I think it will be quite some time before I personally can create a riddle haiku of such simple complexity.
How did I get on this week trying to write using the technique of riddle haiku?
To be very honest with you I feared that I would have absolutely nothing to offer you this week.
At the very last minute I was inspired to write by a wildfire that I witnessed in the south of Spain last week. Night was falling and I saw the flames beginning to take hold of the vegetation. It was a windy night, the wind as you would expect coming off the sea and driving the fire a little bit further away from where I was, close to the beach. I watched as the flames grew higher and consumed what I thought was quite a large amount of land. Talking to other people, people who lived in the area, they told me that some years ago wildfire had consumed a huge amount of land between Malaga and Marbella. Indeed one of the people I spoke to had photos of the fire, taken at night, the sort of night that Alan has just been describing in his haiku. The flames were truly terrifying, and yet the vegetation had regrown and my question was how? I’ve spent some time trying to express this as a riddle haiku:
after the wildfire
a green shoot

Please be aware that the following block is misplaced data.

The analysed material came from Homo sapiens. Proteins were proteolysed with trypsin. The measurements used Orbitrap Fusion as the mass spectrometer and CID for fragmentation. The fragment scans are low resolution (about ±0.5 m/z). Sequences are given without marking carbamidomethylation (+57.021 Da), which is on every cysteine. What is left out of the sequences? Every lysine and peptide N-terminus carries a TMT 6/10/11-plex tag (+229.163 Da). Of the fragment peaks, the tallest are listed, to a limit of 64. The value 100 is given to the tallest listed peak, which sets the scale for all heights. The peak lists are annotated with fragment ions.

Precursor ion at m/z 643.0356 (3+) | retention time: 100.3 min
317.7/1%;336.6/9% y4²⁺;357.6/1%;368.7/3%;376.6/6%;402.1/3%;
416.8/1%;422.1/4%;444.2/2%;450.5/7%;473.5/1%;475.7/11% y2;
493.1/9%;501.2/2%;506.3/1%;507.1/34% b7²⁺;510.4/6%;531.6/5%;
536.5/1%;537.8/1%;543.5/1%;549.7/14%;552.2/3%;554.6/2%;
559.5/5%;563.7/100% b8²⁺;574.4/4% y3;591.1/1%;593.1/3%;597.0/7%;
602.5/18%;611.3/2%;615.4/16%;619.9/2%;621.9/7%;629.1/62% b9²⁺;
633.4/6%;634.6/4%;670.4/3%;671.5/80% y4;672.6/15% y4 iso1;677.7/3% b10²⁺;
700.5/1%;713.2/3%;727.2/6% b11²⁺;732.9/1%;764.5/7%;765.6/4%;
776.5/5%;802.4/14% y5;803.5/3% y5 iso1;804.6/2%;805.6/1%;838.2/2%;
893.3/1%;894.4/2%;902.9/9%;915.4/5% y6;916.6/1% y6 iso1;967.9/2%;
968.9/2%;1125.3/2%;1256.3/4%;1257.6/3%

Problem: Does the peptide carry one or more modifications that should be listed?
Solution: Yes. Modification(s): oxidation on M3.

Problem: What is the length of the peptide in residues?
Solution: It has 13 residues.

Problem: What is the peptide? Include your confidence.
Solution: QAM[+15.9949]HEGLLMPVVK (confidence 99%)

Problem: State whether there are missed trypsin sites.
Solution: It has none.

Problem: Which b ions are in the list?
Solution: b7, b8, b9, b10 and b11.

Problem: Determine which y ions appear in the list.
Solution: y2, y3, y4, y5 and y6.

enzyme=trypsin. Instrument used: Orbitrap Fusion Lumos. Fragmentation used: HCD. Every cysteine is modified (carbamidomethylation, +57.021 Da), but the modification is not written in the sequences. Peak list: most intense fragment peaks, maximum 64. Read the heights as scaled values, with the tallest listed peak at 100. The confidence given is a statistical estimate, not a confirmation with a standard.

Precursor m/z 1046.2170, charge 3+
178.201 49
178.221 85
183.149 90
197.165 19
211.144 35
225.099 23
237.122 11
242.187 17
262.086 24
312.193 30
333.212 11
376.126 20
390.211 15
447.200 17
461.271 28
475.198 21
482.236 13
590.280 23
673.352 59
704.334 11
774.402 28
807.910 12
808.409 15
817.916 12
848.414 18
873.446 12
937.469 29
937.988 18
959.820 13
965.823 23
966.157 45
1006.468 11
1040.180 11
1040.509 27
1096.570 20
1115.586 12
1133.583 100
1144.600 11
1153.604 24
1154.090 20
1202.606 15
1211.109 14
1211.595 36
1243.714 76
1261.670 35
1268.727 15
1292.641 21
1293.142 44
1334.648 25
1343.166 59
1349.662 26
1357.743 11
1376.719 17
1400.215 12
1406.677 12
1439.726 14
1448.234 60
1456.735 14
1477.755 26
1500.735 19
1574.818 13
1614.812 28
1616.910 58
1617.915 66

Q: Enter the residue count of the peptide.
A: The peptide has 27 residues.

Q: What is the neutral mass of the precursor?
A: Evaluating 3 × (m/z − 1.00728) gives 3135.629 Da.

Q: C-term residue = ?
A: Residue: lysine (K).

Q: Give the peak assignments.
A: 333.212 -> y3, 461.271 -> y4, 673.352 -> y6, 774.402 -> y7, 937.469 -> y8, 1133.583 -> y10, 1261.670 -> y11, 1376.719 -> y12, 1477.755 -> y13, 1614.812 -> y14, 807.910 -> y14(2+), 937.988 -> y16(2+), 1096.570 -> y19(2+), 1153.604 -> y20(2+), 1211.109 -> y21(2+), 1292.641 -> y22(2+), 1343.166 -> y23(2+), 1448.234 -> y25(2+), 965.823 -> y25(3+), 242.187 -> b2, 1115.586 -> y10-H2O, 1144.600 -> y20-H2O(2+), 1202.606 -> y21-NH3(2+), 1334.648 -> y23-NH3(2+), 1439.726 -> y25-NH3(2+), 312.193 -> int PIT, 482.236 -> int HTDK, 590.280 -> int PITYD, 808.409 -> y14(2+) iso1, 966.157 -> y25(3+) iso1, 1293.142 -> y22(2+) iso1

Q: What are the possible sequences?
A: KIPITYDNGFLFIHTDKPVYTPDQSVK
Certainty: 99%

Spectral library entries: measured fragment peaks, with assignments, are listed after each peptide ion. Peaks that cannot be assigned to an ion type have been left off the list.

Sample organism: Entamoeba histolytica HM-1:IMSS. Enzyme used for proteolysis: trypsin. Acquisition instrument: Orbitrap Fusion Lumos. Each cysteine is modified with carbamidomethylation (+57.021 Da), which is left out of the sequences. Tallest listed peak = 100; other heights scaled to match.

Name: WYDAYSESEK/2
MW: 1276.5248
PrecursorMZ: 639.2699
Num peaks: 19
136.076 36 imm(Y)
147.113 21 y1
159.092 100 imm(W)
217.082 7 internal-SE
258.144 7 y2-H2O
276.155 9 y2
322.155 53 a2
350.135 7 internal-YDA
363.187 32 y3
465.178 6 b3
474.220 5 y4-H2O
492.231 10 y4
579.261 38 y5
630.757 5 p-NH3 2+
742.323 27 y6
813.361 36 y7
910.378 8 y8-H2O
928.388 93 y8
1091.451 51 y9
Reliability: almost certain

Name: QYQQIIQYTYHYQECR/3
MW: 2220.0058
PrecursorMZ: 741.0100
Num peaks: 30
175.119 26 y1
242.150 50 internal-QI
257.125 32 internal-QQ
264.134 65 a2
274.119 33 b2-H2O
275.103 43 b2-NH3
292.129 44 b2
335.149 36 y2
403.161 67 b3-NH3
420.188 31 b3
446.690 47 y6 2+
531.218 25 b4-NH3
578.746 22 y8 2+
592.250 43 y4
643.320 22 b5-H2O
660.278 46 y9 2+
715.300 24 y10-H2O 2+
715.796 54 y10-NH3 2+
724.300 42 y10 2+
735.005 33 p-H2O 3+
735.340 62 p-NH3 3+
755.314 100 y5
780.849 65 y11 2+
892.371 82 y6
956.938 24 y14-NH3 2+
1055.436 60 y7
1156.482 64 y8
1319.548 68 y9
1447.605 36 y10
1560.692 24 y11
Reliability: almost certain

a first shoot
visible in the ash
how do you grow?
destroys all before it
and yet – a seed
I’m still working on them. I think I have something, a seed of an idea that might come to something in the future.
Let’s head off to Indonesia and meet Agus, another scientist, a teacher of maths and physics, who writes for us from the rural city of Tangerang, Indonesia. Agus enjoys haiku “because of its simplicity and the huge meaning behind the words.
It is so natural so you don’t have to try to find lovely words to write. Just write what you see, what you taste, what you hear, or what you smell in the daily words:” And yet, “A good haiku hides a hidden messages behind the words, makes us think to find out the connection between two images. Sometimes we need to contemplate to find out what lies behind the words.”
Let’s hear from him:
only the koi
and cicada, too
What does this make you think of? For me, it’s a very still summer night where the only sound is the koi coming up for breath in the pond and the chirping of the cicadas. It’s a very calming piece of work.
Thank you so much for ending a podcast with such a beautiful piece of work. I know we will hear more from you in the future and I’m looking forward to it.
Next week we are going to change the format of the podcast. If you remember I asked for haiku and senryu using the topic, women. I’m delighted to say I have lots of wonderful haiku written by or written about women which I’ll be featuring next week.
See you next week.
- Carpe Diem Haiku Writing Techniques #13 Riddle
- Riddle Haiku by Stephen Addiss
- Lee Gurga: In and out of Fog 1997
- Jane Reichhold Writing and enjoying Haiku: A hands on guide.
- Bruce Ross editor: Haiku moment. An anthology of contemporary North American haiku.
- Alan Summers: Call of the Page or his blog, area17
- Alan Summers: Publication Credit: Modern Haiku Vol. 45.2Summer 2014